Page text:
On Monday, February 26, Manatee and Sarasota activists held a call-in day to Bradenton City Council. “Black Communities Matter! No to the 1st St. Flyover” urged city councilmembers to reject the Florida Department of Transportation’s (FDOT) proposal to build an elevated highway running from Palmetto and across the DeSoto Bridge to US 301 near Red Barn in Bradenton.
“FDOT intends to construct a ‘flyover’ through the middle of Black communities in Bradenton,” said Answer Suncoast activist Juliana Musheyev. “This will affect the property values of the neighborhood, the historic Black churches that are the center of community life and the business corridors that are vital to the local economy and local employment.”
A racist traffic “solution”
There are traffic problems in Manatee County, but they do not originate with the minority communities of Bradenton and definitely need not be solved by a flyover at the DeSoto River, which would disproportionately affect Black and Latino residents.
Despite other options and controversy even among city councilmembers themselves, the plan “to benefit business owners, their employees, tourists and commuters,” would really chiefly benefit high speed North-South drivers who could completely bypass Bradenton and Palmetto.
The 1st Street Flyover option is not the only way to address the traffic challenges in this area. According to Catherine M. Hartley, director of Planning and Community Development for City of Bradenton, the best option would be to not build anything at all, but simply to expand I-75, given that these traffic challenges are regional rather than local.
Based on her interpretation of FDOT’s ‘Central Manatee Network Alternatives Analysis’ study, Hartley indicated that not only would the proposed location of the flyover harm Manatee’s historically Black community, but it would also fail to solve the area’s traffic problems. In fact, rather than alleviating traffic, the 1st Street Flyover would actually make the traffic in the area 11 percent worse.
Manatee NAACP President Rodney Jones explained to Liberation: “We’ve heard from people all over the country—from California, Atlanta, and Washington DC—in support of our fight against the Department of Transportation. Traditionally these transportation departments run projects through the community without regard to the social fabric of the community or the economics of the community. There is a long history of doing this, and it is nothing new.”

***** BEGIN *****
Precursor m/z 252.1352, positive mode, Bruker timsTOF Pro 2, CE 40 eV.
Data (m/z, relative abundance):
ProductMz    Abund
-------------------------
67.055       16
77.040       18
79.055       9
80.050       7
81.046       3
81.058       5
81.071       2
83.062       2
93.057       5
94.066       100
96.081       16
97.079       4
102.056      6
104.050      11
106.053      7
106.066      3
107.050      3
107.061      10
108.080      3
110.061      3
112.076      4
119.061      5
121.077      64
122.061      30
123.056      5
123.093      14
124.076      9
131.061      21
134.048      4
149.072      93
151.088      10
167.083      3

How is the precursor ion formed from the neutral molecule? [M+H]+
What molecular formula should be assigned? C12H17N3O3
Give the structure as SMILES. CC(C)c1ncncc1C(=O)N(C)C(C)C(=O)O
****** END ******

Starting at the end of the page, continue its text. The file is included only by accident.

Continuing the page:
The flyover would likely cause property values to nosedive due to traffic, noise and air pollution. Community safety would suffer and there is a possibility that local churches would be among the buildings demolished. Two Community Redevelopment Agency (CRA) districts entitled to federal money as they are below the poverty line would be deprived of promised redevelopment and elimination of “blight and slums.”
Would businesses, commuters and tourists really benefit from this plan? Not local businesses, as high speed traffic would bypass the last remaining Bradenton and Palmetto business corridor. Nor would local commuters, as there would likely be new and increased tolls within the area according to an estimate in FDOT’s master plan.
FDOT excludes targeted community
Local community residents, predominantly Black and Latino, have so far been excluded from full access to the public workshop process. FDOT held a series of public workshops outside of the targeted community at which survey cards were distributed. There were 11 proposed alternatives but the 1st Street proposal was the preferred target. The survey cards, from mostly white communities, showed 71% support.
After being confronted over its racial discrimination, FDOT held a “community meeting” at St. Mary’s Baptist Church in the Black community and approximately 125 people attended who were adamant they did not want the flyover. Organizers became aware, after the meeting, that they were not given survey cards.
Jones recently went before the Advisory Board to publicly state the community has retained a civil rights attorney, Arthur Huggins, Jr. from Daytona, who is investigating possible civil rights violations.
Just as with the Tampa Expressway expansion proposed a couple of years ago and still on hold due to widespread public opposition, historically Black neighborhoods would be sacrificed by FDOT’s highway in Bradenton. There is a long history of similarly racist development under capitalism. Black and brown communities often become the location of toxic waste facilities, pipelines, and gentrification, with the concomitant displacement, unemployment, disease, poverty and incarceration.
As NAACP’s Rodney Jones asserted, “It is important that we fight back against FDOT because historically when these structures go into communities, especially distressed communities such as ours, it is absolutely devastating to the local economy, to the social fabric of the community.”
Answer Suncoast, NAACP, Party for Socialism and Liberation and others intend to keep building opposition to FDOT’s racist proposals. Activists are planning future meetings and protests and have started circulating a petition.